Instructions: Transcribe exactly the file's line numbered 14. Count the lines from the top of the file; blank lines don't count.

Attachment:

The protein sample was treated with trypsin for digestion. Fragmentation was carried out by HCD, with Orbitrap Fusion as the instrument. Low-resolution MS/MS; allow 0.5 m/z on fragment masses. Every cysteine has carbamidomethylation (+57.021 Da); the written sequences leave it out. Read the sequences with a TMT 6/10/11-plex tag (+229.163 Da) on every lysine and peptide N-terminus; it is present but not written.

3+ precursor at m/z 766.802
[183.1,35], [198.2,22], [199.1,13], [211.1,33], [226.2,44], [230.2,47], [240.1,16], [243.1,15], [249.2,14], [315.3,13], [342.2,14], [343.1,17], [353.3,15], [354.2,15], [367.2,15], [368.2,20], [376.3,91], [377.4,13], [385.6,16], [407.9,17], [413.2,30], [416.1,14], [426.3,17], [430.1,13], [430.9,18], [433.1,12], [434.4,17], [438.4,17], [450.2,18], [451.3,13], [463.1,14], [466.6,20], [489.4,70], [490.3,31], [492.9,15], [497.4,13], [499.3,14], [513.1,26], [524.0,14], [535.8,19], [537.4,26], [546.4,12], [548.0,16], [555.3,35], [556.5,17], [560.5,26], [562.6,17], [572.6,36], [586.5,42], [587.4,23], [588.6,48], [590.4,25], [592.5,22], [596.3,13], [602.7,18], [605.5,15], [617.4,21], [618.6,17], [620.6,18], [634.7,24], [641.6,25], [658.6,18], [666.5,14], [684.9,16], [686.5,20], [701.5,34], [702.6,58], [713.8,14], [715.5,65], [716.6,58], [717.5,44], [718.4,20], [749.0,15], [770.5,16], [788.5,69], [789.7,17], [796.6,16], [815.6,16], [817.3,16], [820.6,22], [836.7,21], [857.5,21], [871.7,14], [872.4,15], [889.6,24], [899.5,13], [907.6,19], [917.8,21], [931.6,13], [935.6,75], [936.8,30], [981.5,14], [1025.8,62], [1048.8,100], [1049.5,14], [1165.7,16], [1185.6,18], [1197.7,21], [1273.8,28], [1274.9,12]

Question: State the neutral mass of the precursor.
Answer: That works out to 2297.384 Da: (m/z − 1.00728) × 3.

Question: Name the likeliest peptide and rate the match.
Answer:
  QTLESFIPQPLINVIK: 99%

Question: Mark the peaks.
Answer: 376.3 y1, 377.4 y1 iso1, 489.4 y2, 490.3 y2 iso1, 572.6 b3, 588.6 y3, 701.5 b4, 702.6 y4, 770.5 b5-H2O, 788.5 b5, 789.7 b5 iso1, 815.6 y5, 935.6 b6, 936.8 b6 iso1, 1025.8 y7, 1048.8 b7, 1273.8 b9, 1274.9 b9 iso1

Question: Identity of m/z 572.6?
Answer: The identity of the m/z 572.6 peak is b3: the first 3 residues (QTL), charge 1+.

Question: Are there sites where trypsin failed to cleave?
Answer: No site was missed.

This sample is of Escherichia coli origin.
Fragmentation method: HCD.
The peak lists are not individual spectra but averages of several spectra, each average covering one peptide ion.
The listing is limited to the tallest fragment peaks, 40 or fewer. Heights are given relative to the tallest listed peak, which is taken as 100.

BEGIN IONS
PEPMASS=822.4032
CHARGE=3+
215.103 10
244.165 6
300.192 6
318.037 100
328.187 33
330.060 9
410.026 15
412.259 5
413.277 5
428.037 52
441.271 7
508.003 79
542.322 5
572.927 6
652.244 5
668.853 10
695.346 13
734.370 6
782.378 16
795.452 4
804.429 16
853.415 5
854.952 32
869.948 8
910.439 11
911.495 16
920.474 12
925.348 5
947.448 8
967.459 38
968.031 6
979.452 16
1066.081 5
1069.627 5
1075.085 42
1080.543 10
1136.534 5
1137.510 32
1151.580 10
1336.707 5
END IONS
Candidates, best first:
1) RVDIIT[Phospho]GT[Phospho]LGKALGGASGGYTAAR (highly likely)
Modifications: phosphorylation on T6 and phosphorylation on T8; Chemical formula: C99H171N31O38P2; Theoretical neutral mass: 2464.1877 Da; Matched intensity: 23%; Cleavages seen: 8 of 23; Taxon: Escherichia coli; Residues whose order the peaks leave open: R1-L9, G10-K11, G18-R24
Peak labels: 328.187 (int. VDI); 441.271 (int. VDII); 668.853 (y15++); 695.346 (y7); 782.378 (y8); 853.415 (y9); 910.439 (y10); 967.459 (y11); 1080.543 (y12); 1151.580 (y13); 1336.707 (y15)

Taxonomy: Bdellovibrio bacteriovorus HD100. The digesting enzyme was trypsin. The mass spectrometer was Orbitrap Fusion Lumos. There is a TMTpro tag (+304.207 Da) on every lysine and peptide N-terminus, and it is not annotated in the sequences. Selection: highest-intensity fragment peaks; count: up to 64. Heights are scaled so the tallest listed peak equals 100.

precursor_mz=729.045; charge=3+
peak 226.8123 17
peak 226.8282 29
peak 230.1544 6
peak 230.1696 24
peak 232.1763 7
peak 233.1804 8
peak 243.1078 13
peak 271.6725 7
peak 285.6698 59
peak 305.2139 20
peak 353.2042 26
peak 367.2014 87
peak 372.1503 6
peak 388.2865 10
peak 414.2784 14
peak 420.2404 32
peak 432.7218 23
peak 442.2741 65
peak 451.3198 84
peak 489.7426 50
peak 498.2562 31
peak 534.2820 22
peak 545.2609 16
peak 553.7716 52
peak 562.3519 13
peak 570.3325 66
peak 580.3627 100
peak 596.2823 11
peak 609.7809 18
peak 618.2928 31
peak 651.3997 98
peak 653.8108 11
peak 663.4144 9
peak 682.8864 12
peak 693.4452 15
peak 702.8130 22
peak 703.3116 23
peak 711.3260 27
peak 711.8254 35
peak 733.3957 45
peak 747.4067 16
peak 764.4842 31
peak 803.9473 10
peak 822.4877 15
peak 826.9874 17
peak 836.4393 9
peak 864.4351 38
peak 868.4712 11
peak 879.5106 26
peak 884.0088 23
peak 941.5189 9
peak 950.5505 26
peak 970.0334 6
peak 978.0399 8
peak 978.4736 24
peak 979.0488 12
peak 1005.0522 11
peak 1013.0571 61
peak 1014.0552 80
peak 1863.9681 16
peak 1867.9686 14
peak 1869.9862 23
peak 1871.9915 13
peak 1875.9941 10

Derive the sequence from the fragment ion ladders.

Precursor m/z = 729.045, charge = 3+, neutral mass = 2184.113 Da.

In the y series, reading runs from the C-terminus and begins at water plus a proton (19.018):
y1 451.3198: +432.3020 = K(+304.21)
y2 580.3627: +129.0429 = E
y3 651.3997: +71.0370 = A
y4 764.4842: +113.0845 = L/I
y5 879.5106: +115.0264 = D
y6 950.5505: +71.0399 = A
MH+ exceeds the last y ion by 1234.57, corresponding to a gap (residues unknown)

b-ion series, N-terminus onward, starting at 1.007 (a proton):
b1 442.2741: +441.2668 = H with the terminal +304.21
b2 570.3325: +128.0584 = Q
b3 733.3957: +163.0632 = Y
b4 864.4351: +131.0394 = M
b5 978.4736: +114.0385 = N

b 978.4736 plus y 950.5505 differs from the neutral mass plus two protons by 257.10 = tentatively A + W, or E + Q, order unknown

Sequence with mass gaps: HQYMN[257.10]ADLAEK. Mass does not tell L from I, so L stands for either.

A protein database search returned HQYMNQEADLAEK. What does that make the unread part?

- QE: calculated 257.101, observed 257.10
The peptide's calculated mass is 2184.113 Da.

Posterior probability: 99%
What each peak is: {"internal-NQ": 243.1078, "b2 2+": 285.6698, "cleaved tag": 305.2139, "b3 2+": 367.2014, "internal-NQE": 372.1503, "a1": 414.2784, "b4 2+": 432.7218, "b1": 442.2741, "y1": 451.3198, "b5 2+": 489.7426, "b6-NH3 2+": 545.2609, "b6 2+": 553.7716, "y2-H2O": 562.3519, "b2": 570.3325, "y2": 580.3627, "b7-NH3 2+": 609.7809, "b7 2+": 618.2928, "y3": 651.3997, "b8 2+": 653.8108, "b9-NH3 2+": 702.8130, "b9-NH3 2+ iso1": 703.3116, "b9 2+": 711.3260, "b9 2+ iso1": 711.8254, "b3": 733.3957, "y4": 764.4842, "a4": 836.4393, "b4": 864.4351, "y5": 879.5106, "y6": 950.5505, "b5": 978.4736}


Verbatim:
Answer: No site was missed.